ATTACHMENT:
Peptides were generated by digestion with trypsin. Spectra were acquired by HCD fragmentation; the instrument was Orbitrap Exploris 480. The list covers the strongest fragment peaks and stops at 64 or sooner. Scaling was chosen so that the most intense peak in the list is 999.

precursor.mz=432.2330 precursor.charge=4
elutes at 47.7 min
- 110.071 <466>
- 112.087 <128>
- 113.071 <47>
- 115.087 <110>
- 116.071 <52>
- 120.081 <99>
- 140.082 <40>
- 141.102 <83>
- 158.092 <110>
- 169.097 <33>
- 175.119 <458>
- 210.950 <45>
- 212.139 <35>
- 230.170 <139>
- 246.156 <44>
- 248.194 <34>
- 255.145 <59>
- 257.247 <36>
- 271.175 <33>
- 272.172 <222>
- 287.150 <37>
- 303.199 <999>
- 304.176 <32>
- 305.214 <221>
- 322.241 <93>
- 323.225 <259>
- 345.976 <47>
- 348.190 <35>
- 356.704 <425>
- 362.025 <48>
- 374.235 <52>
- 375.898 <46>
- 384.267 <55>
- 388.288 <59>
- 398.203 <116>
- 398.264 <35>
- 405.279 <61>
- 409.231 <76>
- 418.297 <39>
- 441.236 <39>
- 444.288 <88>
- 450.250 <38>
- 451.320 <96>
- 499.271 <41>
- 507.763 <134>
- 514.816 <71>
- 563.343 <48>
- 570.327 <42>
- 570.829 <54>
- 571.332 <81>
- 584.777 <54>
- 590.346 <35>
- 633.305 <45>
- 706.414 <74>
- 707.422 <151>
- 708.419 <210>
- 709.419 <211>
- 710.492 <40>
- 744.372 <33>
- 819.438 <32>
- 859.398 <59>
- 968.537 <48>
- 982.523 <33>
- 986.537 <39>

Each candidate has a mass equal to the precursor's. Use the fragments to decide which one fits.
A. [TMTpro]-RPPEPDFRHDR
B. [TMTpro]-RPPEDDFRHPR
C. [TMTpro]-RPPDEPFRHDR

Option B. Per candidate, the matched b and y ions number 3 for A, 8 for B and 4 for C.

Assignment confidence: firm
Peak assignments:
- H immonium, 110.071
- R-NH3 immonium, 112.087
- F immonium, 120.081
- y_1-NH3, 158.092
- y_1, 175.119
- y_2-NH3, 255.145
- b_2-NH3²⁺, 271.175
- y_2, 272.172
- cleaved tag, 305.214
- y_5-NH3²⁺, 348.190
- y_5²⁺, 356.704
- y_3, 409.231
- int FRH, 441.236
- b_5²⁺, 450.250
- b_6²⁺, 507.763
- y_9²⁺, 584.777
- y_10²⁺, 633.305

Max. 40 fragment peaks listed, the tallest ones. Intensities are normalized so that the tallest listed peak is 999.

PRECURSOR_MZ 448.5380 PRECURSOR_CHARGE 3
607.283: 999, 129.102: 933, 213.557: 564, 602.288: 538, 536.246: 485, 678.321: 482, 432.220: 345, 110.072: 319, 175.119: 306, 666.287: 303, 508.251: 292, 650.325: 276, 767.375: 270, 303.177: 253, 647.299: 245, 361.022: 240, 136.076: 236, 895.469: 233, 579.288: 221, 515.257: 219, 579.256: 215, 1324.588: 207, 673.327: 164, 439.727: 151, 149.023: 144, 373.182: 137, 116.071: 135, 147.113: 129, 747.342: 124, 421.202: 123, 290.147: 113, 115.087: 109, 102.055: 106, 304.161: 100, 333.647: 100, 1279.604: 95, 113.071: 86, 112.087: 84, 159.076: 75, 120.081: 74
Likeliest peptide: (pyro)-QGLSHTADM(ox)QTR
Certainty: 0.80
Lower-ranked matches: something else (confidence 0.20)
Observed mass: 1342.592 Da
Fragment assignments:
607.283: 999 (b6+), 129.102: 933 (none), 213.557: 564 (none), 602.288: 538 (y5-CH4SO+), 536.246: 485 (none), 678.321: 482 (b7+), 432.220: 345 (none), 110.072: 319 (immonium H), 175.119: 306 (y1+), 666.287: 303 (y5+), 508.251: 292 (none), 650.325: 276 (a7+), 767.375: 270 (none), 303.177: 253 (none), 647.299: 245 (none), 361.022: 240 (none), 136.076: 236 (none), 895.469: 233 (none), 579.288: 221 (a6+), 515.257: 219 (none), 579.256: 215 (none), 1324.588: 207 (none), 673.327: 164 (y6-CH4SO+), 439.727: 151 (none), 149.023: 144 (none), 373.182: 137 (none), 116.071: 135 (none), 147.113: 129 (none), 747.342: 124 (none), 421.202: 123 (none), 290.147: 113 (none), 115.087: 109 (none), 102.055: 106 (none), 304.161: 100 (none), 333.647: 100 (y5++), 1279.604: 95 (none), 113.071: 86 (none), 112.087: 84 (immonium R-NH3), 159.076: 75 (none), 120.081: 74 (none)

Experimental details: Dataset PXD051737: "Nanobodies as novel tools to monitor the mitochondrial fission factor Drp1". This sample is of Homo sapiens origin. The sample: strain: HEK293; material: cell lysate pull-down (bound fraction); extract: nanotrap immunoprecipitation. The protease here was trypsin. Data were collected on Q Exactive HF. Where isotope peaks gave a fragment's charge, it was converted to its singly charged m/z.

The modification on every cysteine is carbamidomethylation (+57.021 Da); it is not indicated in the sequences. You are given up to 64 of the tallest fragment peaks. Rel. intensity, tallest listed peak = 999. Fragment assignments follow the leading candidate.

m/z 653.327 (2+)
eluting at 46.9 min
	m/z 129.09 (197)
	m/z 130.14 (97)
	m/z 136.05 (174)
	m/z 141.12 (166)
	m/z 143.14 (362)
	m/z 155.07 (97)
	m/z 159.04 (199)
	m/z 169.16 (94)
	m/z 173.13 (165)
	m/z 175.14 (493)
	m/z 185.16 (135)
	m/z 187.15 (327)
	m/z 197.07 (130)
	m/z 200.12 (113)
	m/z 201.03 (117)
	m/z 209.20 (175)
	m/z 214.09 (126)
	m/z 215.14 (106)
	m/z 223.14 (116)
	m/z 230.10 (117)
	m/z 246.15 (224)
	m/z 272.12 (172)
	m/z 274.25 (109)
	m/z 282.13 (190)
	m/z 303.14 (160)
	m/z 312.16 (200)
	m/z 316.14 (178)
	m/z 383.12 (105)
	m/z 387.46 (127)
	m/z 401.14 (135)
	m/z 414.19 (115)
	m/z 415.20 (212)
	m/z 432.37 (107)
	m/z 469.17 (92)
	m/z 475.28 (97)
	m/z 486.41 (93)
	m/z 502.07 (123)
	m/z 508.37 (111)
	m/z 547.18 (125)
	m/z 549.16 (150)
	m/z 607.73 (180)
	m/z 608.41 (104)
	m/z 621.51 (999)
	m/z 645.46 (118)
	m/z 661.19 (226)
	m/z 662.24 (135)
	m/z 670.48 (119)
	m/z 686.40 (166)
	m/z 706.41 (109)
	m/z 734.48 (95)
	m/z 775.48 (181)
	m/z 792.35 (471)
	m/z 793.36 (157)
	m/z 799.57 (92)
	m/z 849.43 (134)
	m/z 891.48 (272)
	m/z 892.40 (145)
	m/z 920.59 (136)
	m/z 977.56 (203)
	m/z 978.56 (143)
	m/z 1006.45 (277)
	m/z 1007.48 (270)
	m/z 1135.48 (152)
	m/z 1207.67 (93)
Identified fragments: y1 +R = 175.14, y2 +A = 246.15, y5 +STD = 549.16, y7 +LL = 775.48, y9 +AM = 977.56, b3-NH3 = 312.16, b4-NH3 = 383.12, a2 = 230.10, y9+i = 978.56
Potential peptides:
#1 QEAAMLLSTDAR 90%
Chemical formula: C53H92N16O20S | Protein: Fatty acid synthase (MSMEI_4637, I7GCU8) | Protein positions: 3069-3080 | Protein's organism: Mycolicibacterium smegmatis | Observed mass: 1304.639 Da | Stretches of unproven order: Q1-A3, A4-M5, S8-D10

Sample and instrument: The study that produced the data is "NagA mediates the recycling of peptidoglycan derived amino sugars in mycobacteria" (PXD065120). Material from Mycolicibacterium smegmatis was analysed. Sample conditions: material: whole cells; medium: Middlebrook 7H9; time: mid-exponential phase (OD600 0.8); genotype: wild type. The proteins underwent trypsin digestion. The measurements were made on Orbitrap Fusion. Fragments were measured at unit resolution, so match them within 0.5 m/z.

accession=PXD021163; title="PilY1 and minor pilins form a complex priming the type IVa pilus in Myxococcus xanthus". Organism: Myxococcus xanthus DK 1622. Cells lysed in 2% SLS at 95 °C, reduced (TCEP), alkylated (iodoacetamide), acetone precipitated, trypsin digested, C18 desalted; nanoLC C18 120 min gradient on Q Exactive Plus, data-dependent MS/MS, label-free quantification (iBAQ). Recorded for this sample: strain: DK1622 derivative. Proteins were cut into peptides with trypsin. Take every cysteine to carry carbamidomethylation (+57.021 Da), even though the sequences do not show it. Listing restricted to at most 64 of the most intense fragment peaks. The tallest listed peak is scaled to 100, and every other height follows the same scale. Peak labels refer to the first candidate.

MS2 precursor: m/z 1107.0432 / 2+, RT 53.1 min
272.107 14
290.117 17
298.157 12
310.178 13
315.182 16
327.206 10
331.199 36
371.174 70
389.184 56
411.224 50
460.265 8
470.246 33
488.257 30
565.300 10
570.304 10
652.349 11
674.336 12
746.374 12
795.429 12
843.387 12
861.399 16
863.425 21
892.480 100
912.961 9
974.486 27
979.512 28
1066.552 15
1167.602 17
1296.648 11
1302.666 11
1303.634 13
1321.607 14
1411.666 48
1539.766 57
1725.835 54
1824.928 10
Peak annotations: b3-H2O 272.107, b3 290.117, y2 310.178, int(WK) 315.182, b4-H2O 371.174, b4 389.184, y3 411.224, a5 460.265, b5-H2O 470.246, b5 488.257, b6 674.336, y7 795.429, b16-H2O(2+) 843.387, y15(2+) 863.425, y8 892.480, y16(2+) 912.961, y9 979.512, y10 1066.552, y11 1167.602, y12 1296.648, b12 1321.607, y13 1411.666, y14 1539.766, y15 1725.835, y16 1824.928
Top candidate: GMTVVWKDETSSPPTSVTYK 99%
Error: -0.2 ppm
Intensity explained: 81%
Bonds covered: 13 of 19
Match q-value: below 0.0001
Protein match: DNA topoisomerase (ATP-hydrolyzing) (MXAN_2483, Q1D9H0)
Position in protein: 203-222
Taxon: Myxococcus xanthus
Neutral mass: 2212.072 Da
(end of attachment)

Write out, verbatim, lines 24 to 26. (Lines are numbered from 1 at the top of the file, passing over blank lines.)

- 287.150 <37>
- 303.199 <999>
- 304.176 <32>